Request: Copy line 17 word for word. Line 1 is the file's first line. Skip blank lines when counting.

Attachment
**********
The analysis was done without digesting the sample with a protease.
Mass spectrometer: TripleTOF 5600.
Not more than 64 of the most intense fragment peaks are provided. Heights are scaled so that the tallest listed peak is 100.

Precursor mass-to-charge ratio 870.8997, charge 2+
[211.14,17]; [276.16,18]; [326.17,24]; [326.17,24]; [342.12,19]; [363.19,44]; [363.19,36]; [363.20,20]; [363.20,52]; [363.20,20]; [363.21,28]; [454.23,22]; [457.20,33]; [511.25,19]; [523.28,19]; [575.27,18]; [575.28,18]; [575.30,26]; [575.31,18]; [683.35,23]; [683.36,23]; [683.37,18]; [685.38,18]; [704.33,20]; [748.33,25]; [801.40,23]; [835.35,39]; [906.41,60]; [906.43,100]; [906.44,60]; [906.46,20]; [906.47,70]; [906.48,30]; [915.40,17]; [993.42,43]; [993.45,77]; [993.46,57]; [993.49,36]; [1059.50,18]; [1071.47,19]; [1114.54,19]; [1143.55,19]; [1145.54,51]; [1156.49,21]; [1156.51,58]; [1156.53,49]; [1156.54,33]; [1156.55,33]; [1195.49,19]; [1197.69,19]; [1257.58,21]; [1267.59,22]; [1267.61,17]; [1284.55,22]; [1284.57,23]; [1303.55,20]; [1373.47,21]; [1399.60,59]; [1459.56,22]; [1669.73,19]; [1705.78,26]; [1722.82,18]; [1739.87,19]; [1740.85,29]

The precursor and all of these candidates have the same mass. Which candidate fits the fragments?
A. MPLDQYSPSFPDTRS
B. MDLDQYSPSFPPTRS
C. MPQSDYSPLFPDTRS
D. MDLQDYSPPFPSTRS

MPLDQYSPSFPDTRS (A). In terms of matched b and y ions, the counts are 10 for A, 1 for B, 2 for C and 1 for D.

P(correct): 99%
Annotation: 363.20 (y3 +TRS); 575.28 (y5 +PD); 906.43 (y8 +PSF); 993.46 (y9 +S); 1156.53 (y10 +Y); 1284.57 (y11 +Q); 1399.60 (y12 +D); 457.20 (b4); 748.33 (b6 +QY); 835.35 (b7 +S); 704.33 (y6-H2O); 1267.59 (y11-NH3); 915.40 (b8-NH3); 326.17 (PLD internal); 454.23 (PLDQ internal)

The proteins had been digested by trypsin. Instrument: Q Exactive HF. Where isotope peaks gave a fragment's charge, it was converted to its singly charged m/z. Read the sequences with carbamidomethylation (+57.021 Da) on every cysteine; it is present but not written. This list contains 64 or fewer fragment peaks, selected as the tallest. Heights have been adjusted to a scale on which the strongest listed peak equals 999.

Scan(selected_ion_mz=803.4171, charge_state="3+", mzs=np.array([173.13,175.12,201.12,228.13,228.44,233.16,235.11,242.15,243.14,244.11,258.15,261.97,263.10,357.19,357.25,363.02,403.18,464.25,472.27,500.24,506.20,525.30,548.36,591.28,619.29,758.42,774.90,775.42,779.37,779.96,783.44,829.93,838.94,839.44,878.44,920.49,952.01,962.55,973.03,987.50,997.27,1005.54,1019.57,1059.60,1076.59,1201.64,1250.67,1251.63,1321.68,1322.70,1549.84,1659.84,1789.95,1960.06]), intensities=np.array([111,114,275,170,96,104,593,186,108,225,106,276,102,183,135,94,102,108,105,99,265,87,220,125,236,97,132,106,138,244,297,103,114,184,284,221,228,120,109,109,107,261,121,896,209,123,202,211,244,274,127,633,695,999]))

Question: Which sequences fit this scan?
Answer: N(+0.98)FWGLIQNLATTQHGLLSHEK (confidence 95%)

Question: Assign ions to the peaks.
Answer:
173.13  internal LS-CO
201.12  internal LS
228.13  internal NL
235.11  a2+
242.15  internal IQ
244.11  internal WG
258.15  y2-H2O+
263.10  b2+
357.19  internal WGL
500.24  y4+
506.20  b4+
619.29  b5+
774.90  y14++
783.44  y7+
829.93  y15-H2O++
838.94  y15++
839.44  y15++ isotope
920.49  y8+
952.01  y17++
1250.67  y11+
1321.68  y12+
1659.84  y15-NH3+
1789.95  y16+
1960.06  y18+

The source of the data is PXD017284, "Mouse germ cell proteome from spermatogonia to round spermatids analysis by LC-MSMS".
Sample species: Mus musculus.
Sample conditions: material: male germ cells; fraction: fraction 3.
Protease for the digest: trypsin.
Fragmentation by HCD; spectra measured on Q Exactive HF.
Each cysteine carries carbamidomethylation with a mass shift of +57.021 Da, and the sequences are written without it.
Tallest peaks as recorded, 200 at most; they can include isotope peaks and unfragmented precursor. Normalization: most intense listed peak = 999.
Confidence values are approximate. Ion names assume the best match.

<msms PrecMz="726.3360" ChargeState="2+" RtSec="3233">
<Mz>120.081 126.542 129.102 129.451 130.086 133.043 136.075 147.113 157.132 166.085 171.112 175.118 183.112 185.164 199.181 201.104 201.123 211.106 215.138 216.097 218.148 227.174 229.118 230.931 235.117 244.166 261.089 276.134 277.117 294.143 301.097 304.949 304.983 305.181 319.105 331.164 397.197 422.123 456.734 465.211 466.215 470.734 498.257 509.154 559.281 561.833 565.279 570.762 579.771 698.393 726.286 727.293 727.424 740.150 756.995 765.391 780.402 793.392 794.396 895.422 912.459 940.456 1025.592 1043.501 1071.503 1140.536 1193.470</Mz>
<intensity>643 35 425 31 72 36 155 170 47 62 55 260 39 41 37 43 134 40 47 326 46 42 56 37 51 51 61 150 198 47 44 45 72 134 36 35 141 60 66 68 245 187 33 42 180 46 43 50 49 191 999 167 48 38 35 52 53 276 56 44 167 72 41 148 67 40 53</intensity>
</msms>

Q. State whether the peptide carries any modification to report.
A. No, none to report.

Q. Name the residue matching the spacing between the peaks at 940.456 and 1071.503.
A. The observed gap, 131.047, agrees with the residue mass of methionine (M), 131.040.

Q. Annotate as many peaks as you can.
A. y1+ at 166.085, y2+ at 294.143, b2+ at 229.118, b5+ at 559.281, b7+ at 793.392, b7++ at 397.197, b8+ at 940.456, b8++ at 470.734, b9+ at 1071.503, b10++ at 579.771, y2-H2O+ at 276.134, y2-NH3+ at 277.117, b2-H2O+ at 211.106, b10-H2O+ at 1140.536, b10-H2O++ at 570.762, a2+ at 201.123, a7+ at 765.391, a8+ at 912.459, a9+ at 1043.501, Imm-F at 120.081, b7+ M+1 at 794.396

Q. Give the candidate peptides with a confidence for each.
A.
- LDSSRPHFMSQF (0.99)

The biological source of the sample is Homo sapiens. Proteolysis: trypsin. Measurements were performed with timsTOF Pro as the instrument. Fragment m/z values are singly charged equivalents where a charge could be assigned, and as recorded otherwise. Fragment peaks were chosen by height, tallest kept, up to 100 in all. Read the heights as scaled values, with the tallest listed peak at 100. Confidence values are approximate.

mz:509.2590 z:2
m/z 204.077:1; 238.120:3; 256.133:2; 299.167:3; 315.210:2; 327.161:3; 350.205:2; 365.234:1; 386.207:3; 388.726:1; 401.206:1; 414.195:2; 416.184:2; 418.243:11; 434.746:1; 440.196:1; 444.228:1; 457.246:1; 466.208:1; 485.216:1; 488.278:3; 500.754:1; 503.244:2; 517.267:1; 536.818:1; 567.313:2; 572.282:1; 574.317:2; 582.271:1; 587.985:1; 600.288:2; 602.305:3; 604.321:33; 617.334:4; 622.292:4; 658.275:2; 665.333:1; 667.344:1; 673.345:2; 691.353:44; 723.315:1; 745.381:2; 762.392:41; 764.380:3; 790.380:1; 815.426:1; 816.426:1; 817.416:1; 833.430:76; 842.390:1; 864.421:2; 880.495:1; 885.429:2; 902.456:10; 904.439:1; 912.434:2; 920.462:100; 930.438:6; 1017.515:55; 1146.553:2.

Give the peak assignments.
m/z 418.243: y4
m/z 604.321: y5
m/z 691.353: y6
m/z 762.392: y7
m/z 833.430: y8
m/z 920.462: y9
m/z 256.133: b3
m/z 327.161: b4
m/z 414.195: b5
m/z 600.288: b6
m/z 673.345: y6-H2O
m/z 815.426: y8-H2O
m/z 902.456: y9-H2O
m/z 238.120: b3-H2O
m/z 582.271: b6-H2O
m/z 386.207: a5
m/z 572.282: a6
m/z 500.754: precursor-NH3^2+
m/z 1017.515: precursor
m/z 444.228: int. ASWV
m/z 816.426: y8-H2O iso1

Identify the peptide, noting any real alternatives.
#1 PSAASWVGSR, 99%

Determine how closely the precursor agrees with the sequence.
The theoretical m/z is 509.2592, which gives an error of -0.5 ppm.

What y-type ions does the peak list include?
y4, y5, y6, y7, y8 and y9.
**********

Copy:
Answer: N(+0.98)FWGLIQNLATTQHGLLSHEK (confidence 95%)